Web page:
Please consider supporting The Jokester and Creative Inspirations by sending stamps or other small donations to help with postage.  Thank you for considering this.                                                                                                                         ---Karen

ayaz daryl nielsen's print publication bear creek haiku is always open for postal submissions, mail poetry to bear creek haiku, po box 3787, boulder, co, 80307, USA, 11 lines and less, include SASE. Can be contacted at, blog site is

Tom Davis, publisher of Old Mountain Press, invites all to review his eBook site (Kindle and NOOK) where numerous Old Mountain Press Anthologies of poetry and prose are listed see: Self-publish an electronic book e-book with Old Mountain Press

Maurice J. Reynolds, the editor of the poetry publication Creative Inspirations, is seeking poetry 20 lines or less for his print magazine. Complete guidelines are available at  Stamps or cash donations would be appreciated to help with mailing costs.

Jean Calkins, editor: The Jokester, 2 pages of clean jokes free by email monthly, a forever stamp by snail mail (monthly or quarterly). Help bring smiles to shut-ins by contributing forever stamps. Even one stamp helps. Jean Calkins, 260 4th St., Waynesville, NC 28786-3762.

David Fox is seeking family-friendly poems for his magazine, The Poet's Art. Rates for the publication are $5 an issue or $20 for a 4 issue subscription. Checks should be made to cash.  Foreign contributors should pay $10 by international money order or American cash only.  Send submissions and  money for subscriptions to David Fox,171 Silverleaf Lane, Islandia, NY 11749 USA.

Whispers is always looking for new writers to join our community.  Please send family friendly poems 20 lines or less to  Complete guidelines posted 1/21/2013.  Thank you to everyone who has already contributed to the site.

Ads are placed by the underlined names.  Whispers has not verified the accuracy of all the information. 

Sunday, November 30, 2014


Thank you for considering Whispers for a place to share your writing.  The guidelines follow:

1.  Submissions of unpublished and previously published work are acceptable.  Please do not send quotes from others unless they are in the context of the piece submitted and that the original author is given credit.  It is up to the author to obtain permission if needed for reprints.  By submitting to Whispers, the writer is assuring that the work is his or her own.  Whispers reserves the right to delete any work that has been copied from another writer without credit or authorization.

2.  Send one of the three following:

    ---1 poem 20 lines or less

    ---up to 5 haiku/senryu (please make sure to clearly identify that separate poems are being submitted)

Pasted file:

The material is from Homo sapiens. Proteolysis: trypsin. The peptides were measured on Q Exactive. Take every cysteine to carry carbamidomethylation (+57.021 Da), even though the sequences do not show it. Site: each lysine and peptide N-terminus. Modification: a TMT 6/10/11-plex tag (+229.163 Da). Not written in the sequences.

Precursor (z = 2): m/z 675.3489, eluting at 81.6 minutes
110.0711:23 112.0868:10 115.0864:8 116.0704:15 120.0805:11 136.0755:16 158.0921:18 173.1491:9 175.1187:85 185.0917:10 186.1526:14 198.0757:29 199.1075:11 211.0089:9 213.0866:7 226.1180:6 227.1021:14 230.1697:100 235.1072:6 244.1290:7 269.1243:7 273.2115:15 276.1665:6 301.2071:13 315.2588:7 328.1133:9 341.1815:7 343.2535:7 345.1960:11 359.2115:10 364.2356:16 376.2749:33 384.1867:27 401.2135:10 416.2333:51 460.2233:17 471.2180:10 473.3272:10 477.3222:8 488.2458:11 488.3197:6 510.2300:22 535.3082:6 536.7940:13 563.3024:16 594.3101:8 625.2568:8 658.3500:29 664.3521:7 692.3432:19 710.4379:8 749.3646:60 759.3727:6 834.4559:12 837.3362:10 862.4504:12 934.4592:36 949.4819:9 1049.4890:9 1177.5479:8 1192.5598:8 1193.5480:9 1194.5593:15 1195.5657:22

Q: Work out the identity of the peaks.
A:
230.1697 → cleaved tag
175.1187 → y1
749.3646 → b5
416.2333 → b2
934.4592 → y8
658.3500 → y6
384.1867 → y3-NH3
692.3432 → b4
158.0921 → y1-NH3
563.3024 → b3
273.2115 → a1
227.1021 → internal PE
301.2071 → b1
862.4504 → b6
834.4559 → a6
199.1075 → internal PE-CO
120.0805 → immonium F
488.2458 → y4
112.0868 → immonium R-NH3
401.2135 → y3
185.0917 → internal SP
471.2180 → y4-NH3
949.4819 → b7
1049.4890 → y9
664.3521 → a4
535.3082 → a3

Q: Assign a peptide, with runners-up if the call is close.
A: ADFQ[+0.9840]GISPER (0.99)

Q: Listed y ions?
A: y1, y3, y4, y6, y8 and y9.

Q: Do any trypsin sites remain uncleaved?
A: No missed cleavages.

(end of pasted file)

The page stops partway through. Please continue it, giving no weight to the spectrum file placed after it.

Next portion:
---up to 3 tanka (see above)

    ---for people that are not poets, 1 short paragraph of encouragement will be considered

Writers are eligible for publication every other month.

3.  You may include a bio of 4-5 lines written in third person style.  See “Living Wings” published January 15, 2013 for an example.  A bio is not necessary for publication.

4.  No profanity, erotica, violence or other derogatory writing will be accepted.

5.  Whispers reserves the right to select poetry based on the goal stated at the end of the guidelines.

6.  Spiritual poetry is welcomed but the editor would like to have a variety of pieces that will uplift and inspire readers.  Humor is appreciated.

7.  Children’s poetry is appreciated.  Parent permission is required.  Please email before sending.

8.  Poetry will be published along the left margin for consistency.  Please keep that in mind when submitting.

9.  Preferred method of submission is to send poetry as a works document or in the body of an email with your name and country.  Please email your submission to Karen O’Leary at  If you would rather submit by snail mail, please email Karen for her address.  You may email her with any questions you may have.

10.  I hope you also participate by commenting on others’ writing. 

In this challenging time for many, it is the hope that Whispers will connect people in a way that is supportive, encouraging and inspiring to others.  Thank you for considering being a part of this community.

Saturday, November 29, 2014

Stradivarius--By David Austin--United States


Deep inside
Curling, rippling through the grain
This woody depth of tone
Singing a carver’s art
His blade so sharply honed

Brilliant, but sweet the tone
Reaching out to furthest ears
Fulfilling fond nature’s source
The forest
Those many hundred years

Its magic still a puzzle
What hidden source had guided Stradivari’s hand?
The wood, the varnish, shape
All wed together
By an oh so perfect plan

Yes, a masterpiece complete
Needing but virtuoso skill
To plumb the depth
Release the thrilling voice
Its inner will fulfill

David Austin is professional violinist and teacher, who communicates through poetry. He has played with the Cincinnati Symphony, taught at Colorado College and various public schools. He is a published author, who has been writing poetry and novels for over 40 years. His pride and joy is a shelter in which he feeds and cares for animals.  David is a member of Poetry Soup.

Friday, November 28, 2014

Sign of the Cross Over the Chest--By Jacob Shaver--United States

Sign of the Cross Over the Chest

the body on the tip of his tongue
white staleness passes to the gut,
turning from having fasted all morn
to start anew, his hunger suppressed
he resolves to do better—
sign of the cross over the chest

a delicate sip from the golden chalice,
red blood flows thick,
intoxicates corporal extremities
the host now in the guest
she will sin no more—
sign of the cross over the chest

parishioners take of this plain supper